II. Legal Standard

         “A Rule 12(b)(6) motion to dismiss tests the legal sufficiency of a plaintiff s complaint; it does not require a court to ‘assess the truth of what is asserted or determine whether a plaintiff has any evidence to back up what is in the complaint.'” Herron v. Fannie Mae, 861 F.3d 160, 173 (D.C. Cir. 2017) (quoting Browning v. Clinton, 292 F.3d 235, 242 (D.C. Cir. 2002)). “In evaluating a Rule 12(b)(6) motion, the Court must construe the complaint ‘in favor of the plaintiff, who must be granted the benefit of all inferences that can be derived from the facts alleged.'” Hettinga v. United States, 677 F.3d 471, 476 (D.C. Cir. 2012) (quoting Schuler v. United States, 617 F.2d 605, 608 (D.C. Cir. 1979)). “But the Court need not accept inferences drawn by plaintiff if those inferences are not supported by the facts set out in the complaint, nor must the court accept legal conclusions cast as factual allegations.” Id. “To survive a motion to dismiss, a complaint must have ‘facial plausibility, ' meaning it must ‘plead[] factual content that allows the court to draw the reasonable inference that the defendant is liable for the misconduct alleged.'” Id. (alteration in original) (quoting Ashcroft v. Iqbal, 556 U.S. 662, 678 (2009)).

         III. Analysis

         Monsanto moves to dismiss on the grounds that Plaintiffs' claims are time-barred, fail to state a claim because the statement at issue on Roundup labels is not false or misleading, and are preempted. Def's Mot. The Court addresses each in turn.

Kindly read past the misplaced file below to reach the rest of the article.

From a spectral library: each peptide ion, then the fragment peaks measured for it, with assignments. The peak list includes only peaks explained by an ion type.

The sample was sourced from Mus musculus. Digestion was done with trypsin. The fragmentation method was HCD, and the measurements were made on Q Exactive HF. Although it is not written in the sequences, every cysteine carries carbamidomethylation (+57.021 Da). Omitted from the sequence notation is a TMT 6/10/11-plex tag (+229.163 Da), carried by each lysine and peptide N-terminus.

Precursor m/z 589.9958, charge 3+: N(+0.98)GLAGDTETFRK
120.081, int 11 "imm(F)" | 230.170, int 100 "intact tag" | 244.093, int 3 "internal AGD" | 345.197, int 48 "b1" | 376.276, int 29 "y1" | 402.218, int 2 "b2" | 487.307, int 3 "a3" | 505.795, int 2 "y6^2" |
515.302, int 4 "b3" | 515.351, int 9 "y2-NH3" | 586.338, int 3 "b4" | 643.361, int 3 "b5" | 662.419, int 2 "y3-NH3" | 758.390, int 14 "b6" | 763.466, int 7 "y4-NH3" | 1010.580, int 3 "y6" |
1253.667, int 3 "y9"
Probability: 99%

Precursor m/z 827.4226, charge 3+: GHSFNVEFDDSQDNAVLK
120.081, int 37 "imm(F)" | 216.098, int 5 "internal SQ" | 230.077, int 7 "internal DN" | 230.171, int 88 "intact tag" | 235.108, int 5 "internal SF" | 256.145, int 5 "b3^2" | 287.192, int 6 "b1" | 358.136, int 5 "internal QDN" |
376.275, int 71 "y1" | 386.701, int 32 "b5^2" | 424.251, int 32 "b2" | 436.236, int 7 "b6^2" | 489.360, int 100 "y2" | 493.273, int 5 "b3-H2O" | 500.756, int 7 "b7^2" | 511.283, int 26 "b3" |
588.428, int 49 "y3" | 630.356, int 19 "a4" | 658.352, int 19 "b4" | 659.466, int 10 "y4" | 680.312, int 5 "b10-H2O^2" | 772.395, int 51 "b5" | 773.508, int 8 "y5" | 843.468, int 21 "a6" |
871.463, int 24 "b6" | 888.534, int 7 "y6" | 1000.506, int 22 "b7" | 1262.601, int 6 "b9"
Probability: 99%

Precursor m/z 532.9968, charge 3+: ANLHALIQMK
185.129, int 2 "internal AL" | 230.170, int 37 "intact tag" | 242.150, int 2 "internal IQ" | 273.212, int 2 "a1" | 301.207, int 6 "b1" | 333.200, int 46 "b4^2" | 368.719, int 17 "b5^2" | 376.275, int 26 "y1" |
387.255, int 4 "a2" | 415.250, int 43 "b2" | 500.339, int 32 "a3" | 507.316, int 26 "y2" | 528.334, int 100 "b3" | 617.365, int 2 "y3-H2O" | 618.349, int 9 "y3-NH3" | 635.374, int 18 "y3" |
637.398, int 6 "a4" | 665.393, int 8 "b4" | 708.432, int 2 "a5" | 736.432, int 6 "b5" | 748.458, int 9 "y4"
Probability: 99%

A. Statute of Limitations

         The statute of limitations “may . . . ‘be raised by pre-answer motion under Rule 12(b), ' but only if ‘the facts that give rise to the defense are clear from the face of the complaint.'” Stewart v. Int'l Union, Sec, Police & Fire Prof ls of Am., 271 F.Supp.3d 276, 280 (D.D.C. 2017) (quoting Smith-Haynie v. District of Columbia, 155 F.3d 575, 578 (D.C. Cir. 1998)). “Dismissal is improper, however, ‘as long as a plaintiffs potential rejoinder to the affirmative defense [is not] foreclosed by the allegations in the complaint.'” Id. (alteration in original) (quoting de Csepel v. Republic of Hungary, 714 F.3d 591, 608 (D.C. Cir. 2013)). “Because statute of limitations issues often depend on contested questions of fact, . . . the court should hesitate to dismiss a complaint on statute of limitations grounds based solely on the face of the complaint.” Adams v. District of Columbia, 740 F.Supp.2d 173, 180 (D.D.C. 2010), aff'd, 618 Fed.Appx. 1 (D.C. Cir. 2015).

         “[T]he [DCCPPA] is subject to a three-year statute of limitations.” Reese v. Loew's Madison Hotel Corp., 65 F.Supp.3d 235, 248 (D.D.C. 2014) (citing D.C. Code §§ 28-3905, 12-301(8)); see also Murray v. Wells Fargo Home Mortg., 953 A.2d 308, 323 (D.C. 2008) (“No statute of limitations is specified for actions brought under the [DCCPPA], and so the residual three-year statute of limitations [D.C. Code § 12-301(8)] applies.”). “Under District of Columbia law, a [DCCPPA] ‘claim accrues for purposes of the statute of limitations at the time the injury actually occurs.'” Reese, 65 F.Supp.3d at 248 (quoting Murray, 953 A.2d at 324). “Because [Monsanto] has ...